Everything You Ever Wanted to Know about
THE ALASKA FOLK FESTIVAL
(and maybe a little bit more)
Nine 4-hour performances averaging fifteen acts each, fourteen hours of dances plus dance workshops, a Family Concert and 40+ hours of teaching workshops devoted to every imaginable folk music skill, plus jamming all week long should be enough to wear out even the most dedicated enthusiast at the annual Alaska Folk Festival. Yet long after the final chorus of Good Night Irene, the traditional closing song on the Festival's final evening, many of the 450+ folk musicians from all around the vast reaches of America's largest state and beyond can still summon enough energy to jam the night away in bars, restaurants, private parties and any space they can find out of the weather!
They come from near and far. . . from Whitehorse in Canada's Yukon Territory, from Bethel, Alaska (more than 1,000 miles as the ptarmigan flies from the festival's home in Juneau), from Talkeetna, Sitka, Kenai, Elfin Cove, Fairbanks, Ketchikan, Anchorage and the "Lower 48" for this annual week of fun, partying, good music and greeting old & new friends that make it such a Rite of Spring.
The Alaska Folk Festival was born on a cold winter evening in 1975 when a half dozen Juneau folk musicians decided to put on a performance in the Alaska State Museum and grandly announced it as the First Annual Southeast Alaska Folk Festival. Eight musicians and an audience of several hundred friends had so much fun that evening that it was obvious there would be more such festivals.
Workshops were formed the following year so that specific skills could be passed on to other musicians, and almost 30 performers were on the program which was extended to 3 days. By 1977 the annual festival had become a regional event with over 50 performers from throughout Southeast Alaska adding their talents to those of Juneau's musicians.
The concept of having a paid Guest Artist participate in the workshops and performances as an added benefit to the Alaskan musicians had its inauguration at the 3rd annual festival in 1977. The artist chosen was Merle Travis, a country and folk performer whose innovative guitar style (Travis picking) had been an inspiration to musicians for over 30 years.
The idea proved to be an unqualified success, and the Guest Artist has since become an honored tradition of the Alaska Folk Festival. The principal role of the Guest Artist is to impart something of his/her/their musical style, heritage and culture through teaching workshops and jamming with Alaskan musicians.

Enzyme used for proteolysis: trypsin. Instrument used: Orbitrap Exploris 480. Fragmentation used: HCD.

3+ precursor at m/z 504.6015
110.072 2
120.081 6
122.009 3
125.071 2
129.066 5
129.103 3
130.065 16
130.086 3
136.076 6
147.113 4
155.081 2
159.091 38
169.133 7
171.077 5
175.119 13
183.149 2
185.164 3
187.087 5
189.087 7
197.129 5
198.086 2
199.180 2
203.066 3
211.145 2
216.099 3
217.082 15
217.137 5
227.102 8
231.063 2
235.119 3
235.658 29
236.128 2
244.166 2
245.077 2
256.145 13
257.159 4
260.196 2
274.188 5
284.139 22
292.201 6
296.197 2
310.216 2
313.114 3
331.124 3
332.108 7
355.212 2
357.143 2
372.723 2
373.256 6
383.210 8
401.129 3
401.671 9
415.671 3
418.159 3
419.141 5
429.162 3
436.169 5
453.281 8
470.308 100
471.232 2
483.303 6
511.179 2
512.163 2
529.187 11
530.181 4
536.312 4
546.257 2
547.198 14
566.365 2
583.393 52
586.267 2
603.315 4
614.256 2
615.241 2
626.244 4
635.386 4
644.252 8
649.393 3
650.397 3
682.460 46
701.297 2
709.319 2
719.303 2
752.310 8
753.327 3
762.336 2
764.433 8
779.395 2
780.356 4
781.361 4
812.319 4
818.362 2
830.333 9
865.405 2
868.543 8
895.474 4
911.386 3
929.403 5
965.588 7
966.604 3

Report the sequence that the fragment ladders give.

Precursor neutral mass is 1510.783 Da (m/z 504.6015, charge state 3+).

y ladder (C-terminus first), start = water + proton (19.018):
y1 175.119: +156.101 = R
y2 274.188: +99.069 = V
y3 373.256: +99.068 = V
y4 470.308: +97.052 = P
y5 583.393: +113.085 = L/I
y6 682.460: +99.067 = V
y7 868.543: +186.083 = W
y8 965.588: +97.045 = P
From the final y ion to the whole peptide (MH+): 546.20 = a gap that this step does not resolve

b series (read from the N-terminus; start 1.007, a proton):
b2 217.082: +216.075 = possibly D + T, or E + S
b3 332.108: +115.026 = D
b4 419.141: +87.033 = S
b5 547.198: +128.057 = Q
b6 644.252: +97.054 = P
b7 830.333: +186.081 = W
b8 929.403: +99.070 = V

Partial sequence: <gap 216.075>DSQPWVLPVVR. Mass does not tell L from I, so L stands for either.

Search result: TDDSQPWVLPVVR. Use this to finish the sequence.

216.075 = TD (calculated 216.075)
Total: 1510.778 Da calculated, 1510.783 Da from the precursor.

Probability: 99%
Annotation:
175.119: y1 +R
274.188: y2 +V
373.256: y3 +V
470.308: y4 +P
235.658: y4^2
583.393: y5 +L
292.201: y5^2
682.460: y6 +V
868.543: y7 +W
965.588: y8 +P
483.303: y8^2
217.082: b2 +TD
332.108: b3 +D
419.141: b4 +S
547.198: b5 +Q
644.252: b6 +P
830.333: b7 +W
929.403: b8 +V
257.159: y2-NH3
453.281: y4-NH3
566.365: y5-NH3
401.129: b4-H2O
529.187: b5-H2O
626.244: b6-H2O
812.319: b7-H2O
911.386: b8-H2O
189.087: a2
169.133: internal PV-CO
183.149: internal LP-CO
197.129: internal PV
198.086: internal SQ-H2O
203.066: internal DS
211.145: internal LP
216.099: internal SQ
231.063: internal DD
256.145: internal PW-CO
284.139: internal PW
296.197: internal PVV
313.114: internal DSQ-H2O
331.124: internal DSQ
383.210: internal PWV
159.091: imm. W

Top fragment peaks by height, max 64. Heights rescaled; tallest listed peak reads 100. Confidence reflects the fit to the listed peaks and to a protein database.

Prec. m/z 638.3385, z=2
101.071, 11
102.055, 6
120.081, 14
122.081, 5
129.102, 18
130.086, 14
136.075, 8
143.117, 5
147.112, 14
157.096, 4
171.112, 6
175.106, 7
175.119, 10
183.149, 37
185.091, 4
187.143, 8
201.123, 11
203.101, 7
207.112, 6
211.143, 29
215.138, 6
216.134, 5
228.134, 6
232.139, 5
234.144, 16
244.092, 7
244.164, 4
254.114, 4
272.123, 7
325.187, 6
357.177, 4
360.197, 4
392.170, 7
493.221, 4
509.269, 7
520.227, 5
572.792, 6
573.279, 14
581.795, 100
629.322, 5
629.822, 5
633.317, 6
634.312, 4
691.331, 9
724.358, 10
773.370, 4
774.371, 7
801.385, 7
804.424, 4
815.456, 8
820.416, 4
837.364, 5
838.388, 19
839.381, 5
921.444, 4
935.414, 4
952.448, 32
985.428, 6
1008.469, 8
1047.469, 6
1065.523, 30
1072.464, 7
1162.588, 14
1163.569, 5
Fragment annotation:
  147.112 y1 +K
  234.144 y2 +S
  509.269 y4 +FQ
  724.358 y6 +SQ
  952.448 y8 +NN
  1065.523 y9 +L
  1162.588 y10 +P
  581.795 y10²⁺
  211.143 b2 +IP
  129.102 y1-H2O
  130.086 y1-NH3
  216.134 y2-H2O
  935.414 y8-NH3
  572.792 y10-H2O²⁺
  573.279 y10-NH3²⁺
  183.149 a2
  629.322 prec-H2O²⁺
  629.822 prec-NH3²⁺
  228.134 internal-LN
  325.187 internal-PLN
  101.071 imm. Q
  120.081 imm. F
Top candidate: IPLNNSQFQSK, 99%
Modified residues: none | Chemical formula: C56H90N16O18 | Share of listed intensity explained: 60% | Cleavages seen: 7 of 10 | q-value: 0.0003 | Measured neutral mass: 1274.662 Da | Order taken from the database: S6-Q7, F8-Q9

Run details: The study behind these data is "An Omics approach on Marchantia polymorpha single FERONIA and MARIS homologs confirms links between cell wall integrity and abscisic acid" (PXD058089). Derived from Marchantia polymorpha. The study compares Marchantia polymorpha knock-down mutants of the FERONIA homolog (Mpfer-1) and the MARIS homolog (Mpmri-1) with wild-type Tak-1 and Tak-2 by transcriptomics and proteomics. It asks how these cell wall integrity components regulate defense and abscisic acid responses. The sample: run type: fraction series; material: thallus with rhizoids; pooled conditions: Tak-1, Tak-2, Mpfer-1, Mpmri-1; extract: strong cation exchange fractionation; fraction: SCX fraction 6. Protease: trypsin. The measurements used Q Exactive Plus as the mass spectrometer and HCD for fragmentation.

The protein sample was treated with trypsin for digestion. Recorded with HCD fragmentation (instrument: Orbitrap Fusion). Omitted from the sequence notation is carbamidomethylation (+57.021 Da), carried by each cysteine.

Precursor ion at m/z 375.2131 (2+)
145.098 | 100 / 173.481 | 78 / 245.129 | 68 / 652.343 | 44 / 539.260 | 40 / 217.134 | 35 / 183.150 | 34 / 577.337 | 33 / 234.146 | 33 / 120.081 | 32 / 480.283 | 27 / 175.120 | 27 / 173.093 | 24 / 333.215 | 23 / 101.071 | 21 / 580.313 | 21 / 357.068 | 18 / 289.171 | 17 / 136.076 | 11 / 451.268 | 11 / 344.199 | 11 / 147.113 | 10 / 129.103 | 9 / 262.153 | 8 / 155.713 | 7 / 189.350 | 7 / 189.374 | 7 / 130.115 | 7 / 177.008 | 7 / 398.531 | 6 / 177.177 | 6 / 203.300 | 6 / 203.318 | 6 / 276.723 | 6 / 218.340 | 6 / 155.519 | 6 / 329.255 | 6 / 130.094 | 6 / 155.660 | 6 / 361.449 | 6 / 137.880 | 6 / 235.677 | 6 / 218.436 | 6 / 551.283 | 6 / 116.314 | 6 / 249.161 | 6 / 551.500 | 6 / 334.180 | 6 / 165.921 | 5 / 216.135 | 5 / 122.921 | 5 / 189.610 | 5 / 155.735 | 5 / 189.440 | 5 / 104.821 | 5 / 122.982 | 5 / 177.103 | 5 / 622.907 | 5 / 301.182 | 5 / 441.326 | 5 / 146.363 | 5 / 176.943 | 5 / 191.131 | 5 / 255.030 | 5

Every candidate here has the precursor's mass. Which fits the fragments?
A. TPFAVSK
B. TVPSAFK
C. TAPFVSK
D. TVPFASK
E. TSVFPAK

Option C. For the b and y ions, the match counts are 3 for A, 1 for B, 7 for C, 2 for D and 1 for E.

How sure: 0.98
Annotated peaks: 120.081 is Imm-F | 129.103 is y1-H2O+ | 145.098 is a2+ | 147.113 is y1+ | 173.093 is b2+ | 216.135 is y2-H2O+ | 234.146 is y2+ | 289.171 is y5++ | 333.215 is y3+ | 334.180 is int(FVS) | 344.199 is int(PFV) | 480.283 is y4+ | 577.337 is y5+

Since the Guest Artist is brought in primarily to broaden the musical horizons of the festival musicians, the selection policy has consistently been to seek artists with a long and distinguished background in presenting their style of music, who are either primary sources of a particular musical tradition, or (like Merle Travis) are widely recognized as outstanding innovators.
In the early 80s the festival organizers created a membership supported non-profit corporation. Eager to maintain the concept of a living room jam, they established broad guidelines for future festivals so that the event would continue to be free of charge to all participants, a membership supported (open to everyone), all-volunteer effort with no paid staff (only the Guest Artist and Chief and Dance Sound Engineers and Guest Dance Caller are compensated), and free of star billings or competitions so as to encourage non-professional performers and the sharing of Alaska's most widely practiced art...home-made music.
Alaska Folk Festival, Inc. plans, funds, schedules, organizes, manages and produces the annual event. Entirely free of charge for performers and audience alike, the Festival has become the largest cultural event annually held in Juneau, with participants & attendees numbering over 10,000 and thousands more in the radio audience -- and even the internet. KRNN-FM, Juneau's Public radio station, broadcasts all of the performances live.
The 43rd Annual ALASKA FOLK FESTIVAL takes place at Centennial Hall in Juneau from April 3-9, 2017. Performer applications go out by late January. Performance spots are open on a space available basis, no audition tapes. The evening performances all begin at 7 pm and run about 4 hours. The two weekend afternoon concerts begin at Noon. Weekend workshops take place from about 10 am until 4:30. There is usually a Family Concert on Saturday morning and three evening dances at nearby venues. To all this, add innumerable parties, informal jams and other events all around Juneau; it's Alaska's largest folk music party.